What Can Trigger a Reasonable Anticipation of Litigation Sufficient to Support a Work Product Claim? Part II

June 20, 2018

Last week’s Privilege Point described two of three possible “trigger” events that can create an objectively and subjectively reasonable “anticipation” of litigation: (1) an outside event certain to generate litigation; and (2) the adversary’s explicit threat.

Third, in rare situations, the litigant’s own internal actions can support a work product “anticipation” argument. Courts are understandably suspicious of such arguments, but sometimes they succeed. In Jeddo Coal Co. v. Rio Tinto Procurement (Sing.) PTE Ltd. , plaintiff “Jeddo insists that Rio Tinto could not possibly have reasonably anticipated litigation prior to February 18, 2016, since it was only then that Jeddo had raised the prospect of litigation.” Civ. No. 3:-16-CV-621, 2018 U.S. Dist. LEXIS 57803, at *17 (M.D. Pa. Apr. 5, 2018). Of course, that was the classic example of an adversary’s action triggering anticipated litigation. But Rio Tinto “disagrees, noting that in the months leading up to February 18, 2016, Rio Tinto’s business team and lawyers were engaged in strategic planning regarding not merely business matters, but what they anticipated – correctly – was likely to be litigation if Rio Tinto rejected [Jeddo’s] proposal.” Id. at *18. The court agreed with Rio Tinto. Although acknowledging that “Jeddo is right that litigation was plainly foreseeable as of February 18, 2016” when Jeddo threatened litigation, the court explained that “this does not mean that Rio Tinto was unreasonable in anticipating litigation that could arise prior to that time given the decisions it was facing.” Id. at *19.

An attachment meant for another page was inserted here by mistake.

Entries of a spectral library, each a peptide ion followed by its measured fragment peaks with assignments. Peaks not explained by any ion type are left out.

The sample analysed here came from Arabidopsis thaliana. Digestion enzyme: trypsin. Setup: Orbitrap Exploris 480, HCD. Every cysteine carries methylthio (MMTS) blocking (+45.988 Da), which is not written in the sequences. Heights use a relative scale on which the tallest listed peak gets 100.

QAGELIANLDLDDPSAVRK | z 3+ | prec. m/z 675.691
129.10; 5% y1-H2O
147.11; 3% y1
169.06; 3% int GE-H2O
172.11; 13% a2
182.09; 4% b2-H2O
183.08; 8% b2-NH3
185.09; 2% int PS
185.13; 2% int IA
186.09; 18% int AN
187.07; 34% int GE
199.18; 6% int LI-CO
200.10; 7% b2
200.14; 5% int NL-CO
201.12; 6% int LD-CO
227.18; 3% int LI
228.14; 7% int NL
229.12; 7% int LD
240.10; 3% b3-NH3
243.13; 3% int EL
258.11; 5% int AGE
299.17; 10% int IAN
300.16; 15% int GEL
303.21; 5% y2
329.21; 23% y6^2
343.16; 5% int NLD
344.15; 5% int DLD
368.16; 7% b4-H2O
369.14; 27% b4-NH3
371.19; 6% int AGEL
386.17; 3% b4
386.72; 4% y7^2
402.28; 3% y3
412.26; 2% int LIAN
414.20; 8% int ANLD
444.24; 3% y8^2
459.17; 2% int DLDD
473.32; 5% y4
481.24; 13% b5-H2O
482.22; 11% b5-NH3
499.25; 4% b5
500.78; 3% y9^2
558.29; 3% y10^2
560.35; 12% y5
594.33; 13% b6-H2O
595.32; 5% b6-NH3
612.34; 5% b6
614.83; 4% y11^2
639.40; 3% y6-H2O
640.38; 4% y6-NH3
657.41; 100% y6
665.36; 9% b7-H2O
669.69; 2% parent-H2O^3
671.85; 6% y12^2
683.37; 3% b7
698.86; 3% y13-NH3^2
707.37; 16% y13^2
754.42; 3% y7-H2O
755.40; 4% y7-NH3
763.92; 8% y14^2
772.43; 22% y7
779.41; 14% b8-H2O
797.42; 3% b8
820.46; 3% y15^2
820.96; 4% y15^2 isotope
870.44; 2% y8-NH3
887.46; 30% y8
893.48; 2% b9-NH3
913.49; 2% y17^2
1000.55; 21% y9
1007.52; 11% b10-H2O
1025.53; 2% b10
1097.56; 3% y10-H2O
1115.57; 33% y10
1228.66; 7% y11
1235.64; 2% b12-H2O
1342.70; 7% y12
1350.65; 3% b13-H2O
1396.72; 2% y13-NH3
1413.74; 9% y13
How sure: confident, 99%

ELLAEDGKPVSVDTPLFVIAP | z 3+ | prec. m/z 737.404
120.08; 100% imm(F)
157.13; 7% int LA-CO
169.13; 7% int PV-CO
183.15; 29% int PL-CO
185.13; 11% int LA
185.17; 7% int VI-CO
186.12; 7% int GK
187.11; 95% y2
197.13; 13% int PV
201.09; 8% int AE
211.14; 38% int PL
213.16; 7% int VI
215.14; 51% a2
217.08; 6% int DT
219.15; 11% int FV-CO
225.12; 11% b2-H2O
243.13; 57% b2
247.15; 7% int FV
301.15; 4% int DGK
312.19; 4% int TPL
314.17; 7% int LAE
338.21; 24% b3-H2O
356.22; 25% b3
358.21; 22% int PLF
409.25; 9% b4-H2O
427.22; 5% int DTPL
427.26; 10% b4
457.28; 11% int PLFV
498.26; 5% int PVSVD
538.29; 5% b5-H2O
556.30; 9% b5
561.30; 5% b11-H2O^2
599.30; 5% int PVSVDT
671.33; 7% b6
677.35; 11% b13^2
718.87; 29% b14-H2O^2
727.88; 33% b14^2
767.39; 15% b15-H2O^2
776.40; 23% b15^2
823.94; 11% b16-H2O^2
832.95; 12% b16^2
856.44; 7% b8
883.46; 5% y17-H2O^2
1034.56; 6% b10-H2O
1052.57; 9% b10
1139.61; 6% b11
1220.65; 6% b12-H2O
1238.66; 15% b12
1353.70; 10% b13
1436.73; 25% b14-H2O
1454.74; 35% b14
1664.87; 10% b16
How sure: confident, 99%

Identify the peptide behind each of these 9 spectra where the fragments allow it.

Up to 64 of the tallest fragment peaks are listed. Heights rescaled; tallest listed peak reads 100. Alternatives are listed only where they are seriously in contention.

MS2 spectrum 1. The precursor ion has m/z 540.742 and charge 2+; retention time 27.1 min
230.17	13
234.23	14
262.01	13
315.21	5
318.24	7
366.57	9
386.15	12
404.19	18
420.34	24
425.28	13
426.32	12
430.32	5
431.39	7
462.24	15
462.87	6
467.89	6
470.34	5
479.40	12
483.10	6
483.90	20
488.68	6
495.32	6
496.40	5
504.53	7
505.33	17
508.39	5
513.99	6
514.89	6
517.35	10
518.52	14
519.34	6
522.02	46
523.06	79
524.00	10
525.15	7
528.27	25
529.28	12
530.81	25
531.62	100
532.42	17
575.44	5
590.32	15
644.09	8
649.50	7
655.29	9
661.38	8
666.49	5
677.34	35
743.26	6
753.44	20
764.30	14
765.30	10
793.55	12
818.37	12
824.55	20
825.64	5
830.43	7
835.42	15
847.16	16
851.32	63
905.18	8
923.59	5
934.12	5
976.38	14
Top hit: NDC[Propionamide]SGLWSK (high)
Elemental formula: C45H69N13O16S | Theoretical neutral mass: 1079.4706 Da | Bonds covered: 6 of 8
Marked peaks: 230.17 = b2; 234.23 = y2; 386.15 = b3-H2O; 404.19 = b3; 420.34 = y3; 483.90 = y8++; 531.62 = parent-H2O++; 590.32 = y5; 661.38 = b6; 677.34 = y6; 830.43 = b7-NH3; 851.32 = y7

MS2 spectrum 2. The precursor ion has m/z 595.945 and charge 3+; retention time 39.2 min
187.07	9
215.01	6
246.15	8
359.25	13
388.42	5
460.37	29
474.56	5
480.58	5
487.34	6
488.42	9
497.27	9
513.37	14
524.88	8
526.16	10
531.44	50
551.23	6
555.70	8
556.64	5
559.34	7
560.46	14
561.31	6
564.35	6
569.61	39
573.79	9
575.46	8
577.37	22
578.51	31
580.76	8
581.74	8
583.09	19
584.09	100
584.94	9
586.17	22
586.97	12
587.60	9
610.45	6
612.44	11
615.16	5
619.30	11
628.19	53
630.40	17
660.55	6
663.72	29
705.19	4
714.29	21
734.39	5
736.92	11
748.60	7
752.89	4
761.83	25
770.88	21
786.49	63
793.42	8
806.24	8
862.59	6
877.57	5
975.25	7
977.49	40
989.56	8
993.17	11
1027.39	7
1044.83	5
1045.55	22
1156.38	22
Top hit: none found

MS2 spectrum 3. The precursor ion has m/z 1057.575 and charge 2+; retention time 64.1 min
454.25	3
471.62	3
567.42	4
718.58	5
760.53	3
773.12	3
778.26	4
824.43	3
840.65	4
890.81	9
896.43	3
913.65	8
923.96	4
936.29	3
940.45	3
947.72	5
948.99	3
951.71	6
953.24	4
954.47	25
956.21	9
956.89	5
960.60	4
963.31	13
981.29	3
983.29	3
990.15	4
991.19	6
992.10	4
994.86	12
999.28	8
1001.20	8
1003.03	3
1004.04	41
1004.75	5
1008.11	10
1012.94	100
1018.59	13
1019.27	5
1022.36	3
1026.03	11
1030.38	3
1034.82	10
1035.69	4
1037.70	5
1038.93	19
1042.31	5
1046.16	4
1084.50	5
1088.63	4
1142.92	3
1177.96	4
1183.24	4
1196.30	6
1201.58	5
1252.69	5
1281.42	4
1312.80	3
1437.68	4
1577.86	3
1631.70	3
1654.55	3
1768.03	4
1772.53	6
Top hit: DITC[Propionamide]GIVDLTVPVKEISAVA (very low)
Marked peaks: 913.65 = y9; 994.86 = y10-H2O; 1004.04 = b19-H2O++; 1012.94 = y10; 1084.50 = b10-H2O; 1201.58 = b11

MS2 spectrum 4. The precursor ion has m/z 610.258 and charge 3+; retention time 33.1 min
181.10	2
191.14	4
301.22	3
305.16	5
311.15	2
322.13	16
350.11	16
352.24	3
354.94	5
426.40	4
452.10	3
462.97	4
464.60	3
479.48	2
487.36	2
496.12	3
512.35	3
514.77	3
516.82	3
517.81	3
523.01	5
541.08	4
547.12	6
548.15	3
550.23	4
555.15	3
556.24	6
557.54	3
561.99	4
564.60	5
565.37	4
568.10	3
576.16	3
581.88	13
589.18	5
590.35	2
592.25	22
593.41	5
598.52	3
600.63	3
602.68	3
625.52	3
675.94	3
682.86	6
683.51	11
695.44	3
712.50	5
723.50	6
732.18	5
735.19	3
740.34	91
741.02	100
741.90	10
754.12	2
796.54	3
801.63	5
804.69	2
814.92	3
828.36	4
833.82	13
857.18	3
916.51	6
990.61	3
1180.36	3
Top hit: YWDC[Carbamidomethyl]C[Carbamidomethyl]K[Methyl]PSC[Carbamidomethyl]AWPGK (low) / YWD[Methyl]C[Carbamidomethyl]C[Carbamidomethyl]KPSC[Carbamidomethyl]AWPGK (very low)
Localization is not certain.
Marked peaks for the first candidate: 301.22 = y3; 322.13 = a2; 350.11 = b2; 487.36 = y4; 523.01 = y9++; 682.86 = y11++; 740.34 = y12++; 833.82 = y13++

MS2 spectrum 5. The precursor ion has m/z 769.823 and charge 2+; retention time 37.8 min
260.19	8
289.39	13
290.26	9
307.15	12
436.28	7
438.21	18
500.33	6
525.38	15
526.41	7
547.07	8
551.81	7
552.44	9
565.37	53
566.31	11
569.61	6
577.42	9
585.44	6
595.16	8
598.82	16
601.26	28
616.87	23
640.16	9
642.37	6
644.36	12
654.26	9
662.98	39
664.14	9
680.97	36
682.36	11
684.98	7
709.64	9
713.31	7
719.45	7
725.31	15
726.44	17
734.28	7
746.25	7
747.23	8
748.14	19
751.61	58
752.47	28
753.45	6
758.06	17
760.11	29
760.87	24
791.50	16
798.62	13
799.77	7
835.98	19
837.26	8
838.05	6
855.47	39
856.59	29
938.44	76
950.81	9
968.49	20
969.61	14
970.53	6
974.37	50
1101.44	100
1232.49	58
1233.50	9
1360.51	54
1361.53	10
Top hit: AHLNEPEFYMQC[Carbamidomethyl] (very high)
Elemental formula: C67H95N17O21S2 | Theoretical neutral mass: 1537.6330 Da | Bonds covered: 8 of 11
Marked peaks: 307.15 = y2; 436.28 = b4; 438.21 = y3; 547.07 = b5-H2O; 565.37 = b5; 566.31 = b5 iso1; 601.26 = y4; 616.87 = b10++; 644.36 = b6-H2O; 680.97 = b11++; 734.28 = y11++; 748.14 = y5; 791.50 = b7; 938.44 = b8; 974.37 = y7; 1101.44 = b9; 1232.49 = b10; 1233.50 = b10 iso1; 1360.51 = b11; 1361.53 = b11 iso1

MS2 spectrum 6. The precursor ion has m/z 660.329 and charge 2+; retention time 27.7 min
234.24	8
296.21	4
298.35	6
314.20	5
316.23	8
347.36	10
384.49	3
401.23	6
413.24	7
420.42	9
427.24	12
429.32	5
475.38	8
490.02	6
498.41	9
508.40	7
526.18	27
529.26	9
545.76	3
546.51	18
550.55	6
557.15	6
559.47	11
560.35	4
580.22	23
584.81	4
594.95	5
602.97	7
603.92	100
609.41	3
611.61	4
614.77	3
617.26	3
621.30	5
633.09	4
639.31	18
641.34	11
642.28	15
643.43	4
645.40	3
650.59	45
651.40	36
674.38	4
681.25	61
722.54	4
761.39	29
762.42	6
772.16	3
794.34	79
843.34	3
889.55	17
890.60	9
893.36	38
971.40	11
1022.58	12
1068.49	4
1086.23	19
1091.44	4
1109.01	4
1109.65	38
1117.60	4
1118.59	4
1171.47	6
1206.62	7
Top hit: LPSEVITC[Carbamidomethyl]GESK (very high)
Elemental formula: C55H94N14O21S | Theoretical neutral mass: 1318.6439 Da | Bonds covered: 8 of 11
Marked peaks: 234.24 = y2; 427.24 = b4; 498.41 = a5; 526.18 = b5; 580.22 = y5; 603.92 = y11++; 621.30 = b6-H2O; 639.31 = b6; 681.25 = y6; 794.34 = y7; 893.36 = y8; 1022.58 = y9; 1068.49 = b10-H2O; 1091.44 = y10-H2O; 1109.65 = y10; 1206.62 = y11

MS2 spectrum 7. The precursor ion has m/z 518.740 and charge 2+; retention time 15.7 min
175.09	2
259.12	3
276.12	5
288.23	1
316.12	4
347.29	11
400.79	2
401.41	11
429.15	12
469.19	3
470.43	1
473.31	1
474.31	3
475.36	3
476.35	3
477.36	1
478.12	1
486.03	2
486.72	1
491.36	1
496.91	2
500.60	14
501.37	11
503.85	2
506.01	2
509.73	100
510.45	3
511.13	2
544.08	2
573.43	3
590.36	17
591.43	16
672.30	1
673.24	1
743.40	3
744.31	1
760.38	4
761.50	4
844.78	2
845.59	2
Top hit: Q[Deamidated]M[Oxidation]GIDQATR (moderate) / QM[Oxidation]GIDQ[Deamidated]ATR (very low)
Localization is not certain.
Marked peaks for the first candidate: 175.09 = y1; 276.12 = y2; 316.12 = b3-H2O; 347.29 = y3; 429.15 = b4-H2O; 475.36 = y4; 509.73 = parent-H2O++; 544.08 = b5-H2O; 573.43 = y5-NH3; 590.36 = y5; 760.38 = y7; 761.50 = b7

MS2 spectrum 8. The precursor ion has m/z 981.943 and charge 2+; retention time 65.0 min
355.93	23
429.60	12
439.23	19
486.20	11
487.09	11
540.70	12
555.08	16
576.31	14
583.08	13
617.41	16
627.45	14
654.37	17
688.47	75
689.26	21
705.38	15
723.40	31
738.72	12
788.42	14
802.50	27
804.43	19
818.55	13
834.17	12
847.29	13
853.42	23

Corporations should not count on such a favorable view, but in some circumstances might successfully claim work product protection based on their own internal steps.